TeleSur was a television initiative launched in July 2005 and spearheaded by the government of Venezuela, in cooperation with three other Latin American states – Argentina, Cuba, and Uruguay. The channel was presented by its promoters as “the new television of the south,” with a geopolitical emphasis on the global south reflected in the way they write its very name: teleSUR. While there were some undeniably innovative aspects to this project, its central objectives corresponded to old and traditionally unfulfilled political aspirations for Latin American regional integration on the one hand, and for providing alternatives to the hegemonic ideologies of cultural imperialism on the other. This orientation was clearly reflected in one of the channel’s slogans, often seen on the screen in promotional spots between programs: “Seeing each other we get to know each other, knowing each other we get to respect each other, respecting each other we learn to love each other, and loving each other is the first step toward integration.”
As an actual organization, then, TeleSur had a quite short history at the time of writing. However, the specific motivations behind its formation, beyond the rather general political ideals outlined above, may well be traced to the events of April 2002 in Venezuela, when, after massive yet peaceful demonstrations against the government had resulted in a number of deaths, President Hugo Chávez was briefly removed from power. While the main responsibility for his ousting was commonly attributed to opposing sectors within the military, the mainstream commercial media played an important role, first (and clearly), in galvanizing the growing discontent against Chávez, and second (but not so clearly), in helping to form and publicize the hastily arranged, ill-conceived, and short-lived interim government. A proper discussion of these crucial events in Venezuela’s recent history is well beyond the scope of this article, but there is little doubt that when the President was reinstated after a two-day absence, one of his top priorities was to find ways to check the power of the commercial media system and generate alternatives to them. The passage of the Law for Social Responsibility in Radio and Television in late 2004, and the strong support lent to the TeleSur project leading to its implementation in 2005, can both be seen as practical consequences resulting from the heightened importance granted by the Venezuelan government to media issues.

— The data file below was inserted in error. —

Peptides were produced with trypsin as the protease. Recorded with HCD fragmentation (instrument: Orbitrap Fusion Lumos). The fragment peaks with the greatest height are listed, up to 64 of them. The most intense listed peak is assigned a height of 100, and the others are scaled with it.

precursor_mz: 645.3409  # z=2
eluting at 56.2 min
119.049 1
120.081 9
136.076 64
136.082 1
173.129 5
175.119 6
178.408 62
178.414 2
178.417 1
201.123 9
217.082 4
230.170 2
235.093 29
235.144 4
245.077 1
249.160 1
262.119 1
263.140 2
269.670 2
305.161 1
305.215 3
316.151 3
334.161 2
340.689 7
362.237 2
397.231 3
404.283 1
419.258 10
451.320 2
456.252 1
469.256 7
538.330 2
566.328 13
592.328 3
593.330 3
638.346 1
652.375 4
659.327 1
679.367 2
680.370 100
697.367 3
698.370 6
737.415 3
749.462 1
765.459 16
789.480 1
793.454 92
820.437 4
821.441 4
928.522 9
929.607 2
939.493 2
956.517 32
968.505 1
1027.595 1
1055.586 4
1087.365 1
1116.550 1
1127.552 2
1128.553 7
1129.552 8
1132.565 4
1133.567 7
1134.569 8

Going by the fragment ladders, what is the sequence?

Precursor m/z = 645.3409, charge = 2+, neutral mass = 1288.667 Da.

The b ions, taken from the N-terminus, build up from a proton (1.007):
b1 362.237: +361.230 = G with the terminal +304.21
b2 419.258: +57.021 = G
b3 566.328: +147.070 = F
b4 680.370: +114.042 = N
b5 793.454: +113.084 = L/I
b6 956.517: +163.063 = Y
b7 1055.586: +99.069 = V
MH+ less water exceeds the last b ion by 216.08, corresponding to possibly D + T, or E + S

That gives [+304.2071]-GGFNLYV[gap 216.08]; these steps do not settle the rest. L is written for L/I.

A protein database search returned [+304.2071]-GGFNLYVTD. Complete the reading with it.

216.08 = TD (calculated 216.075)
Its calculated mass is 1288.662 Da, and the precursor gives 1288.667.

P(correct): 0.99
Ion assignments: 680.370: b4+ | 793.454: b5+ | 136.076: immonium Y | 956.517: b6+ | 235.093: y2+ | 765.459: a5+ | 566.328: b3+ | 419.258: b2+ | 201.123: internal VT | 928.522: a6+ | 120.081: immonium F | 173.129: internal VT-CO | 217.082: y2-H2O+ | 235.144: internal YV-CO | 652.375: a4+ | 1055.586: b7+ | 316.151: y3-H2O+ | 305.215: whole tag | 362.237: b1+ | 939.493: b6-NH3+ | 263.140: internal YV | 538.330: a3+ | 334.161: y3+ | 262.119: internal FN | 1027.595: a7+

In 2007, two other countries joined the TeleSur partnership: Bolivia and Nicaragua. Bolivia held only 5 percent of the shares, contrasting with the 46 percent held by Venezuela. Argentina (20 percent), Cuba (19 percent), and Uruguay (10 percent) completed the list of shareholders, although this last country’s official participation underwent a lengthy approval process and still awaited congressional confirmation at the time of writing. Nicaragua’s involvement was limited to the provision of a certain amount of content and the transmission of TeleSur’s signal both over the air and via cable. Expanding the reach of its signal, in fact, was one of the crucial challenges faced by this regional channel; even in Venezuela, it was initially only available via pay-TV until free-to-air transmissions began in February 2007, and even so the broadcast signal barely reached 30 percent of the country’s population at that point in time. During these early stages, TeleSur’s signal was also available, though at times partially and for limited periods, through a wide variety of distribution channels. These ranged from modest community stations in Brazil to the satellite service DirecTV in Venezuela. The common denominator in all cases was a relatively low number of even potential viewers. Besides the effort to place its signal on open TV in Latin American countries, which included a Portuguese version of its transmissions for Brazil, another TeleSur strategy for increasing its reach consisted of plans for making the channel available throughout Europe. To that end, it opened offices with news correspondents in Madrid and London in May 2007.
The difficulty in reaching very large audiences was not only a function of the lack of adequate distribution channels, but had much to do with the attractiveness of the contents offered. While news and information naturally constituted the cornerstone of its programming, TeleSur’s broadest objective was to become a window into Latin America and its peoples, not just from the outside, but mainly so that they could recognize each other and the richness and diversity of their cultures. Thus, it encouraged its viewers to be producers of content as well, and to submit their reports, documentaries, and fictional works for broadcast. Perhaps the biggest challenge for TeleSur, then, would be how to attract large audiences and thus become a successful alternative to the commercial media outlets it criticized, without reproducing the habitual practices of such mass-oriented media.
- Arcila Calderón, C. (2005). Qué es Telesur? [What is Telesur?] Revista Latinoamericana de Comunicación Chasqui, 92, 44–51.